Presentation on theme: "Public Views on the Causes of Obesity Brian Powell Indiana University – Bloomington, Department of Sociology Presentation, Indiana University Conference:"— Presentation transcript:
Public Views on the Causes of Obesity Brian Powell Indiana University – Bloomington, Department of Sociology Presentation, Indiana University Conference: Obesity: Causes, Consequences and Policy Challenges November 9, 2007
Previous Obesity-Related Work Self-rating of obesity/overweight Others’ reactions to overweight and obese individuals Role of schools vs. non-school environments on overweight in childhood
How People Explain Obesity And why is it important?
Constructing the Family I / II –2003/2006 Sociological Research Practicum –Computer assisted telephone interviews –National and Indiana samples –Data collection: May–June 2003 and May– June 2006 –Total number of cases = 1527 Data
The next set of questions is about traits that children develop. For each trait, please tell me whether you think such a trait in a child is influenced mostly by parenting practices, the child’s genes or genetic inheritance, the child’s friends, the outside environment - including such things as school, media, and so forth, or is it mostly due to God’s will. Research Instrument
Influence on Child's Weight 2006
Influence on Child's Weight 2003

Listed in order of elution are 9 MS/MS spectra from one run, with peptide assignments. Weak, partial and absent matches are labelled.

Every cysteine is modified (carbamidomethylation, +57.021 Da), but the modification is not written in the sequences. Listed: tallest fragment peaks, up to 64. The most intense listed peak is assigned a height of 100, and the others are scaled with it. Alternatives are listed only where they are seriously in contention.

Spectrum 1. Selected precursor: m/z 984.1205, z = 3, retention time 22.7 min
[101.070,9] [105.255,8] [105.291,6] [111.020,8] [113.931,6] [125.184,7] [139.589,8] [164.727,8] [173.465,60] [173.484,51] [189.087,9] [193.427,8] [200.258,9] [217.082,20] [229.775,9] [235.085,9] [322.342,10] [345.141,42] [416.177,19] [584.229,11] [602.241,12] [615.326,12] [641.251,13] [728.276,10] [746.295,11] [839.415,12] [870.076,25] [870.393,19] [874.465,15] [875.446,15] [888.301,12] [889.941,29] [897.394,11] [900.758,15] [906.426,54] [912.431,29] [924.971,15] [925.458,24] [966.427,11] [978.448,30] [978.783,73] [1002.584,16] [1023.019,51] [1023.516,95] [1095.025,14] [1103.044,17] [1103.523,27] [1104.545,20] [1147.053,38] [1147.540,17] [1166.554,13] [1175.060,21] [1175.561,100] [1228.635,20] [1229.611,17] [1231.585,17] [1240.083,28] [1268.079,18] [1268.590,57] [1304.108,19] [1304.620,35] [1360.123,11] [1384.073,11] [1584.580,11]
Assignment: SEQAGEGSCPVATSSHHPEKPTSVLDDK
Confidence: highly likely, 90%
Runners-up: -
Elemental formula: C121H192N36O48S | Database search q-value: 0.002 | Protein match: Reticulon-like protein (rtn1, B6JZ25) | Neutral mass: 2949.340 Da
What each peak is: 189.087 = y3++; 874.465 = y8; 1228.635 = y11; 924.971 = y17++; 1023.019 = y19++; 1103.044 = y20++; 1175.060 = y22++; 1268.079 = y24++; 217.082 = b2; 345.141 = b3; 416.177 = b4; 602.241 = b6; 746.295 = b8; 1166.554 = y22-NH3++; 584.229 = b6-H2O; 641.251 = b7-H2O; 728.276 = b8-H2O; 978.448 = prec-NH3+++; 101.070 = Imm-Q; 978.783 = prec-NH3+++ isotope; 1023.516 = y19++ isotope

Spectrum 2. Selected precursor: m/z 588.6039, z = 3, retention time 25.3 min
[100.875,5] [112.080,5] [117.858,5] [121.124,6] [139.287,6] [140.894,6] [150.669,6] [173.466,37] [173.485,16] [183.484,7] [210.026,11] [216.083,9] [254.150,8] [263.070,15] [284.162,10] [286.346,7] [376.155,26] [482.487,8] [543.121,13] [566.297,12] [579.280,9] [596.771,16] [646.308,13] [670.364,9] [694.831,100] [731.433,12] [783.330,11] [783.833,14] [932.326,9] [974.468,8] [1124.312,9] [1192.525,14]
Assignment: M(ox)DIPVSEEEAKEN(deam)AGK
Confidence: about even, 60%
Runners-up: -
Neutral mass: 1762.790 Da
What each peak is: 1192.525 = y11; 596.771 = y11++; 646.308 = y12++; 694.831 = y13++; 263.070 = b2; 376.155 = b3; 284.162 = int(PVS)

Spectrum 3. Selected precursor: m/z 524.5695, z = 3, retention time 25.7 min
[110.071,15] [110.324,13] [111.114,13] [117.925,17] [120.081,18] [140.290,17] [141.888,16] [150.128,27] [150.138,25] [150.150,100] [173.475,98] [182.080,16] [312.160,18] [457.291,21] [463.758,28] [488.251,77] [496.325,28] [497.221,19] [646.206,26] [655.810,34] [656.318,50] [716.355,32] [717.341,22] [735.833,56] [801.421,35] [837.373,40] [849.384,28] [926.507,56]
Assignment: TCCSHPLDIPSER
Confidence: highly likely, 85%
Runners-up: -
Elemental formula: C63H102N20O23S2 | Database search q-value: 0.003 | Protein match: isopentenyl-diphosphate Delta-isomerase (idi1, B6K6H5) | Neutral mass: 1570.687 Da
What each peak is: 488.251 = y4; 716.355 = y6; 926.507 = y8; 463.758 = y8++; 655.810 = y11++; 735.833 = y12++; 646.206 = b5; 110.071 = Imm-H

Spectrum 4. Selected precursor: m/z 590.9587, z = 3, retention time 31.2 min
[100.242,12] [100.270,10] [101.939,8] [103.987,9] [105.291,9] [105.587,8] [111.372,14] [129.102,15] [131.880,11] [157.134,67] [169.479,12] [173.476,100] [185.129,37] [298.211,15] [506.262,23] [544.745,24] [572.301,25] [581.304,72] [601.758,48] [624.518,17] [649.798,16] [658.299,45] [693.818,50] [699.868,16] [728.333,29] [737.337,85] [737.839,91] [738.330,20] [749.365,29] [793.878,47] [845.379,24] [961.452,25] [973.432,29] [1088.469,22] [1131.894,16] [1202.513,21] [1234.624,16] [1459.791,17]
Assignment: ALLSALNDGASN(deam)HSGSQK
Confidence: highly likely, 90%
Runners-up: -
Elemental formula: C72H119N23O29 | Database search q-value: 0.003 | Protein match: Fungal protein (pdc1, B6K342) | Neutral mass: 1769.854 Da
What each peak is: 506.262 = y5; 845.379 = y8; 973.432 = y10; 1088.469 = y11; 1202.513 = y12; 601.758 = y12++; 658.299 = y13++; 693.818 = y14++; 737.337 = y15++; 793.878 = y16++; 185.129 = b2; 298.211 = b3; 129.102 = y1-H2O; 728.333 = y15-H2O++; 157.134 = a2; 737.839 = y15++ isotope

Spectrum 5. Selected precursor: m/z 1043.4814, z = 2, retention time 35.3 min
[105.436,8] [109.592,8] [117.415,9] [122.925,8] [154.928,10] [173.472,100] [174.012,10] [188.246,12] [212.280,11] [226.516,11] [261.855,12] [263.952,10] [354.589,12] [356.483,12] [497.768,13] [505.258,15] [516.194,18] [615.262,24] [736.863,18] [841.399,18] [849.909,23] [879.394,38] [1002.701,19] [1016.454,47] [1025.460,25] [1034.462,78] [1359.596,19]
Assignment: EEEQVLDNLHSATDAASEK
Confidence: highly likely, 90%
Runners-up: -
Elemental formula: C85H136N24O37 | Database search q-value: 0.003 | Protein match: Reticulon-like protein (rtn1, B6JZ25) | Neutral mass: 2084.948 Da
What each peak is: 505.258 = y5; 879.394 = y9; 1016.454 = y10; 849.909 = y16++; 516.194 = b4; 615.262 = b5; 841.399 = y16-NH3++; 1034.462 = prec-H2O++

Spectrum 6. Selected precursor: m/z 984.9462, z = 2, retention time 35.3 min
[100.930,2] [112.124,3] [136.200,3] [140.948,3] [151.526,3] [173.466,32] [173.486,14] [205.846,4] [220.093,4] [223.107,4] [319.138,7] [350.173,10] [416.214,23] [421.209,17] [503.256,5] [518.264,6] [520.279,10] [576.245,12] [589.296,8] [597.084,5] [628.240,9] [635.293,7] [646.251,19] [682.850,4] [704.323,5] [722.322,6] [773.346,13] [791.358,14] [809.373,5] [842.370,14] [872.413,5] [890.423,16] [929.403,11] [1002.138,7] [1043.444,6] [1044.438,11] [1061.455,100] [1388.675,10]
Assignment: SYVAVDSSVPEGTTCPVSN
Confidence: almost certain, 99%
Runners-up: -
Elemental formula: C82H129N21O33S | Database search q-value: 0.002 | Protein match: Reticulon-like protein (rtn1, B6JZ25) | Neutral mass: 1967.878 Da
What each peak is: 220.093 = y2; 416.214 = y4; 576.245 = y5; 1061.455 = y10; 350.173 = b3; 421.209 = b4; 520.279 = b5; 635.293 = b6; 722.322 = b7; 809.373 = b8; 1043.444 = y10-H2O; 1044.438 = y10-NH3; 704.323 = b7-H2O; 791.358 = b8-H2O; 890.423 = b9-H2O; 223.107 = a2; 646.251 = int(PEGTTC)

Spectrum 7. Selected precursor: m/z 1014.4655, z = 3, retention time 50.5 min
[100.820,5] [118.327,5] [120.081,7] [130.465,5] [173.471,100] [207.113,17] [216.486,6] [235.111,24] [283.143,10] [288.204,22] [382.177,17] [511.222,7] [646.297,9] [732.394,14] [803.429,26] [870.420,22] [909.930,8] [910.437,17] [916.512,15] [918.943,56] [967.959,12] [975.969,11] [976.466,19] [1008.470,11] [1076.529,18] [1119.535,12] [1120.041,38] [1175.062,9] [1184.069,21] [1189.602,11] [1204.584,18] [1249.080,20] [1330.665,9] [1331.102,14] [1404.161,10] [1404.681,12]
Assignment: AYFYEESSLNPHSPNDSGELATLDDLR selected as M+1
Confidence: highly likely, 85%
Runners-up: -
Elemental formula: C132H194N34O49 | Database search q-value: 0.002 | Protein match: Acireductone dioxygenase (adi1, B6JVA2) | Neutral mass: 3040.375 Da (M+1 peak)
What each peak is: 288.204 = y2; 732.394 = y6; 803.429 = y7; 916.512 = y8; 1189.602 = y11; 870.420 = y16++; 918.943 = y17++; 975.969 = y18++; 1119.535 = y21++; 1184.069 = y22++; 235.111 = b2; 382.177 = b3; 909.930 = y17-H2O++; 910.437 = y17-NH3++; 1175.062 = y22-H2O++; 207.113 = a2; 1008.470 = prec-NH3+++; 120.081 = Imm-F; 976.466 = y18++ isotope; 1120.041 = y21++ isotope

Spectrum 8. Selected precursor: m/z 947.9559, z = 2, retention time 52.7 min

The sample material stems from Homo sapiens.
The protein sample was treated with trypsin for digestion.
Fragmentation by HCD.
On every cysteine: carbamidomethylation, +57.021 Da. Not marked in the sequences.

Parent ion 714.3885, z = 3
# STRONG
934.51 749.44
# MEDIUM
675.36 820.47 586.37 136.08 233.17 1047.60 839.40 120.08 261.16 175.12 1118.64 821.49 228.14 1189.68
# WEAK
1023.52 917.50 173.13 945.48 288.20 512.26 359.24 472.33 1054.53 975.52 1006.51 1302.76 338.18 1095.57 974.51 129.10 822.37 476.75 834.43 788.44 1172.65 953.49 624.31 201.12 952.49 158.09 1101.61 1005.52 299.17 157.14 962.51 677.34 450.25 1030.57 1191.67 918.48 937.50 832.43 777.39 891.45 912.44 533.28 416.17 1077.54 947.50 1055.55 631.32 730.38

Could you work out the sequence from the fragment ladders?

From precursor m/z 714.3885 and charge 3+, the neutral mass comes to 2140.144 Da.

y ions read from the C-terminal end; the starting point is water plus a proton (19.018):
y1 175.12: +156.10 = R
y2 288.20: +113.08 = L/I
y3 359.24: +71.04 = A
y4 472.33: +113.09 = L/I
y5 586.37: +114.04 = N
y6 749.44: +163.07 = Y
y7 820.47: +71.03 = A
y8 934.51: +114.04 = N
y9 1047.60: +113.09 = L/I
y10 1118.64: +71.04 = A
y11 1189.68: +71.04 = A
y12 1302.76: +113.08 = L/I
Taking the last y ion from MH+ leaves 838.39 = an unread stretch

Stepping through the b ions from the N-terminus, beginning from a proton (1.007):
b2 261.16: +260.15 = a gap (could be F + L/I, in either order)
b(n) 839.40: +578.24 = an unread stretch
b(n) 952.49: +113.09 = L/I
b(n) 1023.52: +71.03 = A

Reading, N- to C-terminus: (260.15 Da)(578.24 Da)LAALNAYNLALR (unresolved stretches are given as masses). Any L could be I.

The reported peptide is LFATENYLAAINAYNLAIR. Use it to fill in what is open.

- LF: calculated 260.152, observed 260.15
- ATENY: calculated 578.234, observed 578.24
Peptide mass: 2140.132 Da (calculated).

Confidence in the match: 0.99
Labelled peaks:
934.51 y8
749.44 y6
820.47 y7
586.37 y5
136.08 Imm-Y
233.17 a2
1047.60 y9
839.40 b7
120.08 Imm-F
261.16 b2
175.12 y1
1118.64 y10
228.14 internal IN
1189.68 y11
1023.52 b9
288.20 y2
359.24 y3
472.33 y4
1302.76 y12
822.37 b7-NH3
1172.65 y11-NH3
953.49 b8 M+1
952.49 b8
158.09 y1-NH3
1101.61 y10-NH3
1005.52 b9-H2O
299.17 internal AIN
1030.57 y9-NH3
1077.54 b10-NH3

Influence on Child's Weight: Comparing 2003 and 2006
Influence on Child's Sexuality: Comparing 2003 and 2006
Method: Multinomial Logistic Regression Key findings: –Education linked to greater support of parental and peer/environmental vs. genetic explanations. –Religiosity linked to greater support of genetic over parental explanations. –Gender - women more likely than men to support genetic explanations (but marginal significance). –Race - whites more likely than blacks to support parental and peer/environmental explanations. –Age – young adults more likely than older adults to support parental and especially peer/environmental explanations. Multivariate Analysis
Influence on Adult's Weight
Comparison: Influence on Child’s and Adult's Weight
The Spread of Obesity in a Large Social Network over 32 Years Christakis, N.A and Fowler, H.E (2007). The New England Journal of Medicine. Vol. 357(4).
Change in explanations in a short period of time. Change suggests increasing receptivity to policy intervention. Change suggests that discourse matters. But discourse could increase the likelihood of stigma. Conclusion and Implications